The Godspell play went well for my gal, and despite our ups and downs during that sweet season, we each pushed the other to do our best in our individual pursuits.
She sang and danced with passion with the ensemble that was well-rehearsed and talented. Unfortunately, one of the main singers got off to a bad start and wound up singing flat the entire show. It was evident even to those of us without musical training that something was “off” the whole performance. That was ironic, because Luther is quite famous for its musical talent. Thus I wondered how that person got so far through rehearsals without someone calling them out for off-tune singing.
My girlfriend defended them, remarking: “They were never flat before. I don’t know what happened. Maybe it was nerves.” She was miffed, but there was nothing anyone could do about it. The show was over. That challenge drew enormous empathy from me. I’d seen plenty of “flat” performances on my own and among other runners over the years. When you’re putting yourself out there, a bad day can come along at the worst time. There’s not much you can do about it but survive.
Let bygones be bygones
I often thought of those moments as a symbol for what would happen with our relationship as well. Her parents held a dim view of my future as a businessman and campaigned behind the scenes to cut me loose. In any case, she had met a guy up in Minneapolis where she was living while I was back in Chicago. Thus we decided to split with a romantic weekend together in Minneapolis. We sat by one of the lakes watching lightning play about in huge thunderheads as the fireworks burst into bright colors in the foreground. We both cried and made love one more time before I turned around and went home.
She would indeed marry and have four daughters. We both knew it was goodbye that July 4th in 1980. Yet years later the daughter of a close friend would come home from a Norwegian camp she attended in Minnesota each year to share a fact with her parents (also Luther grads) that surprised us all. It turned out that the gal with whom she’d been close friends in camp for four years was actually the daughter of the woman I’d dated in college. The subject of Luther College had come up, and my friend’s daughter exclaimed “Oh my God!” when she heard her friend tell her that her mother had dated some guy named Chris Cudworth in college.
I’ve always thought that was a remarkable circumstance. Our connections in this world never really cease to be.
We can all relate
That is the allegory for life that I drew from that sweet season. Performing your best isn’t just about running fast, or being perfect in some way. It’s about the connections you make, and realizing that not everything you do is going to be all sweetness and joy along the way. There will be heartaches, as I learned many times. And fears, as we all learned when injury struck us all in the middle of the season.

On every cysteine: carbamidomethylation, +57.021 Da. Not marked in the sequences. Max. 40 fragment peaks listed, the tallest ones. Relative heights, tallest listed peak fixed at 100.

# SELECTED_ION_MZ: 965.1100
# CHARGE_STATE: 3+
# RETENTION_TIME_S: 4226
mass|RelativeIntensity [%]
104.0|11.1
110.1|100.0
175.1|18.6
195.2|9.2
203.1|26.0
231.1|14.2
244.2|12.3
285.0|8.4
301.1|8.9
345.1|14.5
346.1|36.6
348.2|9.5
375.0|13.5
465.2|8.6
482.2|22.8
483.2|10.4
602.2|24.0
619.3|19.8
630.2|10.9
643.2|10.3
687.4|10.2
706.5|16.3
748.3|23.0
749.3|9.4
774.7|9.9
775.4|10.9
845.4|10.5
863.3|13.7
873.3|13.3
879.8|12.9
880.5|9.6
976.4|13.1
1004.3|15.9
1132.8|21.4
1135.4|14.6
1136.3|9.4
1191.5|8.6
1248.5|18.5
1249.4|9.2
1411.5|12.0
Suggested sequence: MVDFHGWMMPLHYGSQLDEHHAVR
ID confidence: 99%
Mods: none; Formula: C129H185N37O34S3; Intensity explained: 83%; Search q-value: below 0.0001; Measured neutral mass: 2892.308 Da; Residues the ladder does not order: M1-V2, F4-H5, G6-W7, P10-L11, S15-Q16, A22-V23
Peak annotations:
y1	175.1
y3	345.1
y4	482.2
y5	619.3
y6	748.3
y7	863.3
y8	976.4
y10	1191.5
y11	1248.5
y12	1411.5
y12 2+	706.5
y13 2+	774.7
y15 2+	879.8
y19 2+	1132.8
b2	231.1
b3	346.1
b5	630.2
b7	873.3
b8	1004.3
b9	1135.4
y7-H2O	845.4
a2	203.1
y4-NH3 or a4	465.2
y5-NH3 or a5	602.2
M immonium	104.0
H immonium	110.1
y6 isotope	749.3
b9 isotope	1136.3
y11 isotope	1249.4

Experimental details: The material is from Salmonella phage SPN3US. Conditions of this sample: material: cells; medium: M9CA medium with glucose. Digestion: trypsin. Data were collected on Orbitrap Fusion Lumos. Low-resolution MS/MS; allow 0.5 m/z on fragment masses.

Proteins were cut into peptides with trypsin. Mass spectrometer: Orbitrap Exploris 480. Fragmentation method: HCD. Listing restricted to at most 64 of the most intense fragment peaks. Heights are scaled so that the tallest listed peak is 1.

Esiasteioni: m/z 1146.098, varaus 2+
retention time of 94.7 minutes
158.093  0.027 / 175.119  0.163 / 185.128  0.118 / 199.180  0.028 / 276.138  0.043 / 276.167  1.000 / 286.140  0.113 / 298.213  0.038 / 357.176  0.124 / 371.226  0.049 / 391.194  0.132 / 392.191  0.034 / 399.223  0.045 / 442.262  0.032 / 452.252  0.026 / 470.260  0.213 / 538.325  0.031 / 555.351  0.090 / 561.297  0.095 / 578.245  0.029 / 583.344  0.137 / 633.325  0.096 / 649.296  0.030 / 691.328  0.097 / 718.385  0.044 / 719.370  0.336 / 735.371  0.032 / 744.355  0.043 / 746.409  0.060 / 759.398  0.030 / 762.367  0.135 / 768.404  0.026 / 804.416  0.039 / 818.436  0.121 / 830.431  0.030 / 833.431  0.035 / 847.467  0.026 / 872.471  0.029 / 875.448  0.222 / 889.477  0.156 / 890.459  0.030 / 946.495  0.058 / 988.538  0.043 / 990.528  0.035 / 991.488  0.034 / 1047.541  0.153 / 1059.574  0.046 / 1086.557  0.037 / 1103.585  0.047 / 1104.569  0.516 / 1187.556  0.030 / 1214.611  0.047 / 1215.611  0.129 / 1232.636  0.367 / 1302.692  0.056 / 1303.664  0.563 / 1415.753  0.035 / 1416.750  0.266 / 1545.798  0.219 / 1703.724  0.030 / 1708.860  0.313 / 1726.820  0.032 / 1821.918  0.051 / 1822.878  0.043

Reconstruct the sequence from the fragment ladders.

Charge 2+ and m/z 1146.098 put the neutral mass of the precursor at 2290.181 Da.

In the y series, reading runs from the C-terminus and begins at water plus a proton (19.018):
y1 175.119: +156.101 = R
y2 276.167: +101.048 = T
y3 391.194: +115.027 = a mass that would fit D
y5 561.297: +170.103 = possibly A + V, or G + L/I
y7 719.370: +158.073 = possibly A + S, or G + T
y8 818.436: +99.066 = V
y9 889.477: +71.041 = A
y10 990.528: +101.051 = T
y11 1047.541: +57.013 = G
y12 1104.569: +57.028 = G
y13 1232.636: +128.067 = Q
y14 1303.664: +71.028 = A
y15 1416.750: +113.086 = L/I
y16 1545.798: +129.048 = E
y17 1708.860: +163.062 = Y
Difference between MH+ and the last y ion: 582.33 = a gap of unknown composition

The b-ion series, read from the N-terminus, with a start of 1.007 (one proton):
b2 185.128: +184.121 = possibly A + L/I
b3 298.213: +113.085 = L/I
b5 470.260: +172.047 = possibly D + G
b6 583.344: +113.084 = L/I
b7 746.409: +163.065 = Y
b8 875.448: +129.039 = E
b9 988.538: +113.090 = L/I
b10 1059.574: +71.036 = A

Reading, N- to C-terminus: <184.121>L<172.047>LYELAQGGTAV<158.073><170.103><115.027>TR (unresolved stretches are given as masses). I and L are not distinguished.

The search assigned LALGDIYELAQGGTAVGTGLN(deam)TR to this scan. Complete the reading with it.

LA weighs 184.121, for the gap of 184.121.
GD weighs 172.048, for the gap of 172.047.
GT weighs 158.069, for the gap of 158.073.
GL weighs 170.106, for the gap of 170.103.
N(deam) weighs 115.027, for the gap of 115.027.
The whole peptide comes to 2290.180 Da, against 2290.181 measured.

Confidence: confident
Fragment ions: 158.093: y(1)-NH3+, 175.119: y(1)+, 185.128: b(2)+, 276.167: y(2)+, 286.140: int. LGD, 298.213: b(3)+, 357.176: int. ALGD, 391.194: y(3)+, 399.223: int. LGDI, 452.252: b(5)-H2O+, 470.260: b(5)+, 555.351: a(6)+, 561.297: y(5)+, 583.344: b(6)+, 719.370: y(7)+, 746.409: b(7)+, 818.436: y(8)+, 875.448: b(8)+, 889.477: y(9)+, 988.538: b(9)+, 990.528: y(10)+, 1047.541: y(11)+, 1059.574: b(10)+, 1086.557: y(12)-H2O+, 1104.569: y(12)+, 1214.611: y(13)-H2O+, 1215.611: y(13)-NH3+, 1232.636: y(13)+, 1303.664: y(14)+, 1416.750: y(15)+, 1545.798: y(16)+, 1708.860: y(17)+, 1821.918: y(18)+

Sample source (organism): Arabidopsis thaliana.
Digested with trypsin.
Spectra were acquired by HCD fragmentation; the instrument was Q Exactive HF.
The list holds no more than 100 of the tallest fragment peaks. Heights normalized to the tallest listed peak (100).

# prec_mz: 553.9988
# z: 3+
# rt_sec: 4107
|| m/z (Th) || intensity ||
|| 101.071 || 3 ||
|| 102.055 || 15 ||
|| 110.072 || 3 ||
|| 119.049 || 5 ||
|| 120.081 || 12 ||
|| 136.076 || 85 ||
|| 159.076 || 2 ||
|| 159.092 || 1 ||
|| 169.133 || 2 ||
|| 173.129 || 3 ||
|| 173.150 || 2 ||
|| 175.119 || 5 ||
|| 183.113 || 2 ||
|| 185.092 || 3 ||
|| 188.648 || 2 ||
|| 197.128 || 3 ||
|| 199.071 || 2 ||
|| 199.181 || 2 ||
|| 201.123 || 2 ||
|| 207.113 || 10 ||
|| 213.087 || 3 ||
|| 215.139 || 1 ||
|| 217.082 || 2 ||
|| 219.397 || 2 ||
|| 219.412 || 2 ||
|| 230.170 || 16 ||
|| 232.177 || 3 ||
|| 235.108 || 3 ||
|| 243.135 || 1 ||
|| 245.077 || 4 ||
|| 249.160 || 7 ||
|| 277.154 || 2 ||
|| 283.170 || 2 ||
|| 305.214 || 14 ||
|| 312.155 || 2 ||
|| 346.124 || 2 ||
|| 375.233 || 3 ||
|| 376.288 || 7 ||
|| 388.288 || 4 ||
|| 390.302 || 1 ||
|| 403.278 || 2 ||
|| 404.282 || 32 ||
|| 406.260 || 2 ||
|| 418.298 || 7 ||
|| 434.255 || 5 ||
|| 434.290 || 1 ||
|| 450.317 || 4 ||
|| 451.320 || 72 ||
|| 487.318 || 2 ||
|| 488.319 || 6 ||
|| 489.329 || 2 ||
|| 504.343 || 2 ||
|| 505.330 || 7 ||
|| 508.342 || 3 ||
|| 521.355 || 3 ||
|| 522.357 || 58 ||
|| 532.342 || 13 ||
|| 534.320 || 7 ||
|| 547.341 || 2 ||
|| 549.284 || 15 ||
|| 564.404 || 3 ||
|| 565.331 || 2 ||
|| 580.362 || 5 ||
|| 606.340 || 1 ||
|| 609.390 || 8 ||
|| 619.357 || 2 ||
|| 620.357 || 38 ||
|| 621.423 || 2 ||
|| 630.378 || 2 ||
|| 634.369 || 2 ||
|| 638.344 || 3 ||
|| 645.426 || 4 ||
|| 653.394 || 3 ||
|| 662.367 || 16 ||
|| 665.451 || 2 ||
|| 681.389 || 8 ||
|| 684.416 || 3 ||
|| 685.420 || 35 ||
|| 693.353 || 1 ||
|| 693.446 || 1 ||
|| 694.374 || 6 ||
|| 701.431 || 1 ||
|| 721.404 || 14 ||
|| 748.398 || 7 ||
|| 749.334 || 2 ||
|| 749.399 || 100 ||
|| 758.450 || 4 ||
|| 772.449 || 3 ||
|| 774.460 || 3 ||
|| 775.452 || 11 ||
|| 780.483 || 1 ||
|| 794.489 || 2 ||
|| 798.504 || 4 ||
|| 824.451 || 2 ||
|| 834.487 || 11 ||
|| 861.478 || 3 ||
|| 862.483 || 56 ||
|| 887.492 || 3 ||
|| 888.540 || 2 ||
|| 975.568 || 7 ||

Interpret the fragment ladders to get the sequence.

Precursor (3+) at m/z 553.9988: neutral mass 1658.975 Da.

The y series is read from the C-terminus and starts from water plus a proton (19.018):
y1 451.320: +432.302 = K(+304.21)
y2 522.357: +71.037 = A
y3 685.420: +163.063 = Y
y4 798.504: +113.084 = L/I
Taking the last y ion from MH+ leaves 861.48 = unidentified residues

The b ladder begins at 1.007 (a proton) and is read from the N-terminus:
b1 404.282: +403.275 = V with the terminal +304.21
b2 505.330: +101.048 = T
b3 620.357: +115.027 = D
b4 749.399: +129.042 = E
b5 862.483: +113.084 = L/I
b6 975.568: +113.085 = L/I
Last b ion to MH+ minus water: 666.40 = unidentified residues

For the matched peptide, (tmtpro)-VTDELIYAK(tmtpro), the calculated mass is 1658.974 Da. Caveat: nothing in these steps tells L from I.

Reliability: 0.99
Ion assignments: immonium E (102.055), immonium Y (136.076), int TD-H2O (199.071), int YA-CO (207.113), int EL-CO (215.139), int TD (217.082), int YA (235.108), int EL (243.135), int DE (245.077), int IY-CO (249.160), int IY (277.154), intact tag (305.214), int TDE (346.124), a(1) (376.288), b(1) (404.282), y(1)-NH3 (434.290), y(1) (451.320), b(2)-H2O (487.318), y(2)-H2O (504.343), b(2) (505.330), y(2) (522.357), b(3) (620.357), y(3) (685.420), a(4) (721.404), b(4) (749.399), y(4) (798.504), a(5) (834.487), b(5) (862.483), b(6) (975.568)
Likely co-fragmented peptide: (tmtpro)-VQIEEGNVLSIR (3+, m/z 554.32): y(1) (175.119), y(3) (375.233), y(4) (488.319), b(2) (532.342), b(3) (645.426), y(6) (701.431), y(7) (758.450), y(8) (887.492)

There are certainly greater triumphs than the accomplishment our little college cross country team was able to achieve. But that’s not really the point of any of this. Because it’s not how your triumphs compare to others, but how we all learn and grow to appreciate the triumphs of others. That is what makes all of life a sweet season.
Note: *The description below is taken from the website of North Central College. It describes the 1978 North Central College victory :
The Cardinals of North Central College have captured their third NCAA Division III national title in the past four years.
Led by four individual All-Americans, North Central compiled a record -low 60 points over the flat, five-mile course on Credit Island in Davenport, Iowa. The team easily outdistanced runner-up Luther College of Decorah, Iowa, which compiled 151 points. The college of St. Thomas, St. Paul, Minn., (152); Humboldt State University, Arcata, Calif., (158); and St. Olaf College, Northfield, Minn., (209) rounded out the top five teams.
Two-time All American sophomore Jeff Milliman of Port Charlotte, Fla., led the Cardinals with a third-place finish in a time of 24:17. Junior captain Steve Jawor (8th) 24:25, junior Jim Nichols (15th) 24:33 and sophomore Dan Skarda (21st) 24:42 also gained individual All-American status.
Senior Rich Scott (50th) 25:10, sophomore Pete Ffitch (57th) 25:14 and sophomore Keith Zobrist (92nd) 25:32 were North Central’s other three runners in this fall’s national competition.
Since the NCAA adopted its present three-division format in 1973, the North Central squad, under Coach Al Carius, has never finished lower than third in the nationals.
**After our own national meet, our team drove to watch the D1 meet held at the course in Madison, Wisconsin. Anticipation was high that Henry Rono of Kenya, a world-record setter at multiple distances, would take the victory. He was one of many Africans who ran for Washington State University in that era. But more snow fell in the Upper Midwest that weekend and Rono looked cold and miserable. He ultimately jogged in nearly in last place in the race won by Alberto Salazar. It was all part of thrilling era to be a distance runner at the collegiate level.